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By Thomas A. Westerkamp
Plumbing & Restrooms Article Use Policy
In most institutional and commercial facilities, the efforts to save water never end. Driven by rising water and sewage costs and pressure to operate facilities more sustainably, maintenance and engineering managers are leaving no stone unturned.
The real challenge for managers is financial — maximizing their departments' resources and activities, from streamlining the inspection and repair of plumbing and restroom fixtures to specifying flush valves, faucets and showerheads as part of plumbing system retrofits. By focusing on proven plumbing technology and by understanding the features and benefits of new-generation plumbing fixtures, managers stand a better chance of ensuring they use their departments' resources wisely.
Doing nothing to curtail water use in facilities automatically increases an organization's costs, putting further pressure on already strained budgets. Before managers can effectively specify plumbing products to deliver cost savings through water conservation, they need to better understand their facilities' water use.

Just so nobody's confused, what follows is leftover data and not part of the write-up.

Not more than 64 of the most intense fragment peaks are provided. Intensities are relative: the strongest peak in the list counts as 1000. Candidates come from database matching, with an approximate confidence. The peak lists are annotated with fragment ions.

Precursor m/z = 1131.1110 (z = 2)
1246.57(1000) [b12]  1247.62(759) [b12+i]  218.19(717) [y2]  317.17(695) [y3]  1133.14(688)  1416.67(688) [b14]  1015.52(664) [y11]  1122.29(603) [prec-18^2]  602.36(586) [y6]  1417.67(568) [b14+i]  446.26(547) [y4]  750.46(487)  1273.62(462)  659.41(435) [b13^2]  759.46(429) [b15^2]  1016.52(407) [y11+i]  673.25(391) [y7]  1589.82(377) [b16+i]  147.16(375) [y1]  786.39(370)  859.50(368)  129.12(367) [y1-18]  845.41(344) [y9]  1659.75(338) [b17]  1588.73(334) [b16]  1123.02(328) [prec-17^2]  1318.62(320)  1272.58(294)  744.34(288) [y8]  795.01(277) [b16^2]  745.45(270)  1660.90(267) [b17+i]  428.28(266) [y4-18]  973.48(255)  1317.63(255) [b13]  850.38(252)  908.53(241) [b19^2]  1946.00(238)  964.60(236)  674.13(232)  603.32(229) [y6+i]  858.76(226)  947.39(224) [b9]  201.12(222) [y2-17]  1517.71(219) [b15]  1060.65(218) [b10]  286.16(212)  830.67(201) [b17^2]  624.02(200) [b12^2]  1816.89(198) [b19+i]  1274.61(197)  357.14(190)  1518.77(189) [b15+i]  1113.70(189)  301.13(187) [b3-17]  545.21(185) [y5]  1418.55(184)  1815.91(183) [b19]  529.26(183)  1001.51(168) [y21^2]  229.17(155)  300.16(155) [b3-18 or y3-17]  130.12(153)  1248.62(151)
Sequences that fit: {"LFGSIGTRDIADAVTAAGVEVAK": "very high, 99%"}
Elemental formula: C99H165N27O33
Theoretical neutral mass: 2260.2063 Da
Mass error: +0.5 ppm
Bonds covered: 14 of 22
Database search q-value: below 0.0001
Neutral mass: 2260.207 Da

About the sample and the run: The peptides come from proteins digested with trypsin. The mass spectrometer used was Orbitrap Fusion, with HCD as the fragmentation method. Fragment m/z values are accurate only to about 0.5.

Managers have several options to control the use of water, including upgrading outdated fixtures, stopping leaks, curtailing the use of potable water for irrigation, performing deferred maintenance, and promoting proper conservation with signage at the point of use. Each of these improvements comes with a one-time cost, but institutionalizes the benefits so savings repeat year after year.
One often-overlooked but effective tactic to conserve water is to immediately repair faucet and toilet valve leaks, as well as leaks in fittings and piping in the water-distribution system. These are the areas in which preventive maintenance inspections pay off.
To measure the loss resulting from a leak and get top management's backing to upgrade fixtures, place a 1-gallon container under the leak, and measure the time it takes to fill. There are 8,760 hours in a year, so if it takes one hour to fill the container, then the leak wastes 8,760 gallons a year. Multiply this number by the cost per gallon rate to calculate the cost of the leak to the organization.
One important step in any water-conservation program is to measure use. Managers need to know not just the total use but also the way it is distributed among various areas.
Submetering offers a number of distinct advantages in measuring use. The important features of new submetering systems include: wireless incline meters; battery operation with 4,000-hour battery life; the ability to handle 1- and 2-inch pipe sizes with capacity of up to 300 gallons per minute (gpm); digital instantaneous flow rate and resettable total flow; auto-sleep when the flow of water stops and auto-on when the flow resumes; and ease of installation and maintenance. Also, for larger piping networks, managers can specify wired, interconnected meters that technicians can monitor from a central site in a multi-building or campus-type complex.
Among the applications for submetering are total building or area flow, individual fixture flow, and the detection and measurement of leakage cost.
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